7th Cir. Axes “Judicial Takings” Theory in Lakefront Property Case
The Seventh Circuit U.S. Court of Appeals decided an interesting takings case this past cycle which involved several Indiana properties that abut Lake Michigan. In Pavlock v. Holcomb, the property owners asserted a relatively novel “judicial takings” theory that was ultimately rejected by the panel. The Court held that the lakefront owners could not sue their state government in federal court under a “judicial takings” theory to overturn a state supreme court decision that changed Indiana law regarding the distinction of private/public ownership of lakefront land. The background facts are as follows:
In 2018, the Indiana Supreme Court held that the State of Indiana holds exclusive title to Lake Michigan and its shores up to the lake’s ordinary “high-water mark.” Gunderson v. State, 90 N.E.3d 1171 (Ind. 2018). Gunderson, however, was an unwelcome development for the property owners in Pavlock who own lakefront property on Lake Michigan’s Indiana shores. Believing that their property extended to the low-water mark, the property owners sued in federal district court alleging that the ruling in Gunderson amounted to a taking of their private property in violation of the Fifth Amendment. They claimed the state supreme court was responsible for this alleged taking and they named a number of Indiana officeholders in their official capacities. The district court granted the State’s motion to dismiss for failure to state a claim. The Third Circuit affirmed the judgment of the district court because the named officials neither caused the property owners’ asserted injury nor were they capable of redressing it. Thus, the Court found that the owners lacked Article III standing.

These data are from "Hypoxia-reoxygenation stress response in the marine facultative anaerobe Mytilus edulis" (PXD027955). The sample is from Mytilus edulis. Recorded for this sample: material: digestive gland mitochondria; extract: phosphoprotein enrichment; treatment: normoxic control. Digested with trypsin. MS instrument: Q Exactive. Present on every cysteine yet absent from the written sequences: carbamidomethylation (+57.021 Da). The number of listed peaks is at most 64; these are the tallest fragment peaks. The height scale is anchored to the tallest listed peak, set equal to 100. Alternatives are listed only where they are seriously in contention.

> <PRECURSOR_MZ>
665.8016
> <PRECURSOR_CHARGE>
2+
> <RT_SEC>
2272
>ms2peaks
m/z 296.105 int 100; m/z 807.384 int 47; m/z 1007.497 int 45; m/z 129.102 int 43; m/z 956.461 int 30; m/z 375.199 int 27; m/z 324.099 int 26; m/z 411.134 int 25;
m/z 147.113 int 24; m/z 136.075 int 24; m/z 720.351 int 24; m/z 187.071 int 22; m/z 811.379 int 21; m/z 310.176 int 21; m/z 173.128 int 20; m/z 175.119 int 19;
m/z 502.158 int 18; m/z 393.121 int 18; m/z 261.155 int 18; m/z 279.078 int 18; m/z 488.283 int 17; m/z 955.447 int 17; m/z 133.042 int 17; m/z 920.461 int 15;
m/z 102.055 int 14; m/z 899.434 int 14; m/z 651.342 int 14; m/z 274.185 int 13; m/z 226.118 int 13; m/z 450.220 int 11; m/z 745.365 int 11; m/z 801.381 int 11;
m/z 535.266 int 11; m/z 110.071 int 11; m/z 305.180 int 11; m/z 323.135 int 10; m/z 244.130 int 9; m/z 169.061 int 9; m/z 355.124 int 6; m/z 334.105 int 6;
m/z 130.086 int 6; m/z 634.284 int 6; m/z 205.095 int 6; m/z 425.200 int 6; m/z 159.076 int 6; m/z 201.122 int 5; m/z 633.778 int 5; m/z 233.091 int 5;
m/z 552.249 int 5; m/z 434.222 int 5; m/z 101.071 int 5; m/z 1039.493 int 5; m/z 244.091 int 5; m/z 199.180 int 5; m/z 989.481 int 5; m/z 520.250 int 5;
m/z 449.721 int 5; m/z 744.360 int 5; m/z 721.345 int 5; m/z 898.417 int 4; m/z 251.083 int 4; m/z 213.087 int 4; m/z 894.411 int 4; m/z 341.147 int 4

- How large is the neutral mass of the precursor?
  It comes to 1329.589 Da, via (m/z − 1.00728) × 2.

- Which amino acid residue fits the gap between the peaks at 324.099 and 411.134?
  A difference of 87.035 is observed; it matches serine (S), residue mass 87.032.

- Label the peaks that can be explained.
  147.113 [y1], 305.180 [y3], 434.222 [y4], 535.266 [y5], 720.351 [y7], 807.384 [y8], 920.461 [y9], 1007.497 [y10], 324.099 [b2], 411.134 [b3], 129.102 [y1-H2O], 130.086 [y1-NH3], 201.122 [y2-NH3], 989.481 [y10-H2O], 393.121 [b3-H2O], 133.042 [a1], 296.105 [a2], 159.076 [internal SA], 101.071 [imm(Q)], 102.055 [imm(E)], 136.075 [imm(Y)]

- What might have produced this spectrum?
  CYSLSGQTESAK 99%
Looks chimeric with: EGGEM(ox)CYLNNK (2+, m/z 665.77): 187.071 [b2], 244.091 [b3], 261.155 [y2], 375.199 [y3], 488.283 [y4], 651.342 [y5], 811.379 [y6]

“Judicial taking” theory stems from the United States Supreme Court’s plurality opinion in Stop the Beach Renourishment v. Florida Department of Environmental Protection, 560 U.S. 702 (2010). There, the Court affirmed a Florida Supreme Court decision upholding a beach renourishment program. Notwithstanding the holding, the Court opined that the Florida Supreme Court’s decision effected a “judicial taking” because the program placed dry sand between privately-owned beachfront properties and the water. Therefore, the sand disconnected beachfront owners from the water and created a public beach between the properties and the water. Justice Scalia’s proposed a new test to determine whether a “judicial taking” occurred: “[i]f a legislature or a court declares that what was once an established right of private property no longer exists, it has taken that property, no less than if the State had physically appropriated it or destroyed its value by regulation.” Stop the Beach Renourishment, 560 U.S. at 715. While “judicial taking” theory was set forth by the High Court twelve years ago, no circuit court, including the Seventh Circuit in Pavlock, has recognized the theory.
We will be sure to keep an eye out for any traction relating to this often-overlooked theory …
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